I have come to the conclusion that there is definitely a "Cyprus Syndrome" which affects Britons living here. It all comes down to the small communities in which we live, and it may be something to do with the fact we live on the outskirts of a small village - rather than living in the centre of Limassol.
In the UK we had, and still have, friends with whom we keep in touch and who come out occasionally to visit. They all had one thing in common. They were of a similar age (although some are younger), and had similar interests to us, and - by and large - were professionally employed. British people, by and large (and there's a generalisation for you), tend to feel comfortable when they live alongside people like them. Human beings have evolved into tribal creatures and that's the way they like it. It explains a great deal about the problems immigration throws up in the UK.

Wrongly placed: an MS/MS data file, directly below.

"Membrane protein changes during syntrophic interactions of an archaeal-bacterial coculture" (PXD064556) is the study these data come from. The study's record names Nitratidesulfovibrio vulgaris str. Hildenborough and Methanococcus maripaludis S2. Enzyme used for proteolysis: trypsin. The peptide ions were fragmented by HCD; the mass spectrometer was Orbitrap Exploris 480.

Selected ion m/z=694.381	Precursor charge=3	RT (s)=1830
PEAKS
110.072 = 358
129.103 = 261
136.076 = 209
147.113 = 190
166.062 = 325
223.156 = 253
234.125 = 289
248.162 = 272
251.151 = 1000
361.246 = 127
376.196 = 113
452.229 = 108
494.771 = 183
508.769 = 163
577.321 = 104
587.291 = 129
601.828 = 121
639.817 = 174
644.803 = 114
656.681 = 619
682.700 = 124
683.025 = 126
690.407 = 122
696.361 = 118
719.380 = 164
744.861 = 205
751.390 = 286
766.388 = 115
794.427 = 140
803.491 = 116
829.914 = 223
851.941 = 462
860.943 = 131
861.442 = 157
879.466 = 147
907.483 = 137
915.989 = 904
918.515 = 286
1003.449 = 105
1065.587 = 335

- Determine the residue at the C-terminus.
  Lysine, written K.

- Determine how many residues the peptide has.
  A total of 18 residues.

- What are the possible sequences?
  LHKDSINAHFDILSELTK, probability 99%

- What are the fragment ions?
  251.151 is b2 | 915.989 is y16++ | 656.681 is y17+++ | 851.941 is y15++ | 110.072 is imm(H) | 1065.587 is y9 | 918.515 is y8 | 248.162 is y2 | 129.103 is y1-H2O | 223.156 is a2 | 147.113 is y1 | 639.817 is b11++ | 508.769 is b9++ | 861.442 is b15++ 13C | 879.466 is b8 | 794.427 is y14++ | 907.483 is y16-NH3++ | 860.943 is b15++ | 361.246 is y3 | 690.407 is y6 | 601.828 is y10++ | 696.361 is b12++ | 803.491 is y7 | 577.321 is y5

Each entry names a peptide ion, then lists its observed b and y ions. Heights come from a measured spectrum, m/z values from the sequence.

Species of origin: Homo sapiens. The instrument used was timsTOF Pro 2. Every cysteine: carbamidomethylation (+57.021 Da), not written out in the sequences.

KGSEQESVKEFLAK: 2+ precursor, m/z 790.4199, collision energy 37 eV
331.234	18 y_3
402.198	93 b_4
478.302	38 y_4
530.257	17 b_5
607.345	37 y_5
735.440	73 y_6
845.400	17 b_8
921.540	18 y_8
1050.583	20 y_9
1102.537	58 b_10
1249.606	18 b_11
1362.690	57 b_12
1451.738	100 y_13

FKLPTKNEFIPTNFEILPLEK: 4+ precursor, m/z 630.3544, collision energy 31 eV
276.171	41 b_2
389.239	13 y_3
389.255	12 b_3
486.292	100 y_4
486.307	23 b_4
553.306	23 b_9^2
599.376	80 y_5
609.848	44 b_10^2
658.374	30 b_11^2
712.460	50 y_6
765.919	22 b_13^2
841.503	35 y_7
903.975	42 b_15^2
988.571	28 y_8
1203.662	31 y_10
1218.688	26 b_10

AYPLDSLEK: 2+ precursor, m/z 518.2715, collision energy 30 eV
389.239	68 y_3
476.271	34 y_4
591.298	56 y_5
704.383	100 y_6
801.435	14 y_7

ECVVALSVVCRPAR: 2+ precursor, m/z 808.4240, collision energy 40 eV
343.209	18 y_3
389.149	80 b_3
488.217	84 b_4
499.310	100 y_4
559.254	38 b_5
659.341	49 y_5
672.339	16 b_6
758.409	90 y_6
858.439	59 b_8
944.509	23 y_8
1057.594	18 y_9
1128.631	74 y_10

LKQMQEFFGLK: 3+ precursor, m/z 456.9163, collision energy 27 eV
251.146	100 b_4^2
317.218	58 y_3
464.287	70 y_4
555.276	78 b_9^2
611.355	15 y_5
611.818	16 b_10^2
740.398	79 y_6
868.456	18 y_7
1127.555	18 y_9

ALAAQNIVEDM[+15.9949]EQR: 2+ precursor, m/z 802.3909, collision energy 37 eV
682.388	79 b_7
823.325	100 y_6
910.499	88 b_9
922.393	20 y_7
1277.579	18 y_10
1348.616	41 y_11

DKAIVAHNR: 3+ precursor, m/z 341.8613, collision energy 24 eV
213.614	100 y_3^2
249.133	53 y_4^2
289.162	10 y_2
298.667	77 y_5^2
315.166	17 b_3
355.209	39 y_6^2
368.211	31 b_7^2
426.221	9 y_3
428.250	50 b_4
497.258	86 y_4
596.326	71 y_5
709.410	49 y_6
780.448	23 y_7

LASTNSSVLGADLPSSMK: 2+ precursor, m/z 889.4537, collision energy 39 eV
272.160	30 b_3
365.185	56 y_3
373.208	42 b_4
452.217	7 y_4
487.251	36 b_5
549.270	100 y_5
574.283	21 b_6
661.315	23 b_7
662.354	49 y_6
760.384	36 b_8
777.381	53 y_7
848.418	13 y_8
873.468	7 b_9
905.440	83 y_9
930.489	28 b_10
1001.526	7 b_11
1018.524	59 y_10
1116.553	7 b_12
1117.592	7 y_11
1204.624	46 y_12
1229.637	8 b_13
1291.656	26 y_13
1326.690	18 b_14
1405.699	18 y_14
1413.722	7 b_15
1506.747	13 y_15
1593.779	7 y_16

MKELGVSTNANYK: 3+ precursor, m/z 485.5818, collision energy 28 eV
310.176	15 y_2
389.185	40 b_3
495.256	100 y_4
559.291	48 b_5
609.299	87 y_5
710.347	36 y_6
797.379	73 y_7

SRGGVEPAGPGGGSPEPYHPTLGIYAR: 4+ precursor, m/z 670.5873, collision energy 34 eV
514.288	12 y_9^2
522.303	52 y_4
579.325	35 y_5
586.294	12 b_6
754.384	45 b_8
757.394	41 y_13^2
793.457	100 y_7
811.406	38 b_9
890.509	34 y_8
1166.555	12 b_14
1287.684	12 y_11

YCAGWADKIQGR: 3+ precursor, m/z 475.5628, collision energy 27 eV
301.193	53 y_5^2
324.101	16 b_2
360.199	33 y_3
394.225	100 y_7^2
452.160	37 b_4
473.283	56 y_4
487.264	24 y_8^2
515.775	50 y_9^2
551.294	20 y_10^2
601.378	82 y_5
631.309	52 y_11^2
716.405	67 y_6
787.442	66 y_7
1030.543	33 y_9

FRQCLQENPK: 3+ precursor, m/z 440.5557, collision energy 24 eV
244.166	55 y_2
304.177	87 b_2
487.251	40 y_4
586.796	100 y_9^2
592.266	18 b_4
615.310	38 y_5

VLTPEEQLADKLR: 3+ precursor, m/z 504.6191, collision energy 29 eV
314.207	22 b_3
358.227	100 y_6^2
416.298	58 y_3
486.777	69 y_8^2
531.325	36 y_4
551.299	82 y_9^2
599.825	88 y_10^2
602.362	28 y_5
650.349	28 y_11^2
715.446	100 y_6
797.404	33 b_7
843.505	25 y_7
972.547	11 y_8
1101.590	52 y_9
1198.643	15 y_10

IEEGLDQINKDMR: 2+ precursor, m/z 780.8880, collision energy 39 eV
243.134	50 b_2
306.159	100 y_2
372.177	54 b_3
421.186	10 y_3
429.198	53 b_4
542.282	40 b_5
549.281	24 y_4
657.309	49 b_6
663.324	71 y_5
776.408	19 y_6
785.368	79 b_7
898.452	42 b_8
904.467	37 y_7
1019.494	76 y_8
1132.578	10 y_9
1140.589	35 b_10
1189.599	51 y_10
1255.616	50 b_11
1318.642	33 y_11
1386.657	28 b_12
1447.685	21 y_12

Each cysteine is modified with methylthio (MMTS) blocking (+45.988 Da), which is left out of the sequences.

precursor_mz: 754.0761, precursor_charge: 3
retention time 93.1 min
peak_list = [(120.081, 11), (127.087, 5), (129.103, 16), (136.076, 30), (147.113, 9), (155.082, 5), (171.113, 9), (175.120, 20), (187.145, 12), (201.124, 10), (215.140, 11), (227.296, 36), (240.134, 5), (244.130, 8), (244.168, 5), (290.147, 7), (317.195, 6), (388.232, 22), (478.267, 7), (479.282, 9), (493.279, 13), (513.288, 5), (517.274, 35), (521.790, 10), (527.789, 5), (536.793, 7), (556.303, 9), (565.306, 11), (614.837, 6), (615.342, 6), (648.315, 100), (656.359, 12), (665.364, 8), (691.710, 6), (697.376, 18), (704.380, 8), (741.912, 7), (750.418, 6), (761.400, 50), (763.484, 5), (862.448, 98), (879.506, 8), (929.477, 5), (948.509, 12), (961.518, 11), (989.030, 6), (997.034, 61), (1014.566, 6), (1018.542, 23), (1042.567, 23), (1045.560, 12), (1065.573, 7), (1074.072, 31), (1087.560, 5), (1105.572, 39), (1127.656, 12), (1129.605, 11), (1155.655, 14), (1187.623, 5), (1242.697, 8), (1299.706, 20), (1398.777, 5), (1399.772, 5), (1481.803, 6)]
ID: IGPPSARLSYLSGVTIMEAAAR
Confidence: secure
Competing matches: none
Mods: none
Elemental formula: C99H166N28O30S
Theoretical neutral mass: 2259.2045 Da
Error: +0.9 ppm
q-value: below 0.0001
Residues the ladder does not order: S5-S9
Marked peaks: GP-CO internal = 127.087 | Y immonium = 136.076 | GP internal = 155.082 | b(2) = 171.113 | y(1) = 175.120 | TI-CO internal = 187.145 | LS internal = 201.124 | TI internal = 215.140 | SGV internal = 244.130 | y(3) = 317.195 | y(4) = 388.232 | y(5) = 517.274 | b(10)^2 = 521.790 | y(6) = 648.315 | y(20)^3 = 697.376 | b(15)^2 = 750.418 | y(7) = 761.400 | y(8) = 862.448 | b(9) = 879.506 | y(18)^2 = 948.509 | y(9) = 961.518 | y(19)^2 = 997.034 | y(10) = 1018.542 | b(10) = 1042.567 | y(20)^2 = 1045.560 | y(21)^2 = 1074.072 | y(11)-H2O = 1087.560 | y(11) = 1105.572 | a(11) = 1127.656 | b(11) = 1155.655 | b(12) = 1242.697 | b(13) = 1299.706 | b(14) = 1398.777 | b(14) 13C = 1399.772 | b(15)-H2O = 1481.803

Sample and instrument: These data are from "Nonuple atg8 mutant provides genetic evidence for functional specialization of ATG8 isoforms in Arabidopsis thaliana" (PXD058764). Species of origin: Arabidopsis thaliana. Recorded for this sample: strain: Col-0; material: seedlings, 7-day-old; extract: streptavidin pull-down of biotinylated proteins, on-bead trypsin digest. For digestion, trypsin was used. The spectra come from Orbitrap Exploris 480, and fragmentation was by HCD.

But in Cyprus, with a much smaller population, quite often British people congregate and "make friends" with other Britons. Are these "friends" true friends? I am not so sure. When we first arrived we held a party at our new home, and there were a few Greek Cypriots (who all sat together and talked to each other) and some people who had offered advice or help before we came out here to live. One couple became proper friends, until his untimely death in a car crash, another couple became "friends" and we haven't heard from them for months and months and months. Other guests turned out not to be "our cup of tea", and so any relationship withered.
I believe some expats collect "friends" almost like a safety blanket. Others want to be "best friends forever" within a few hours of meeting. But when I compare them to our friends in the UK it took years and years before the friendships developed. And so the "Cyprus Syndrome" ... I wonder whether all expat communities have the same or similar syndromes? Only time will tell.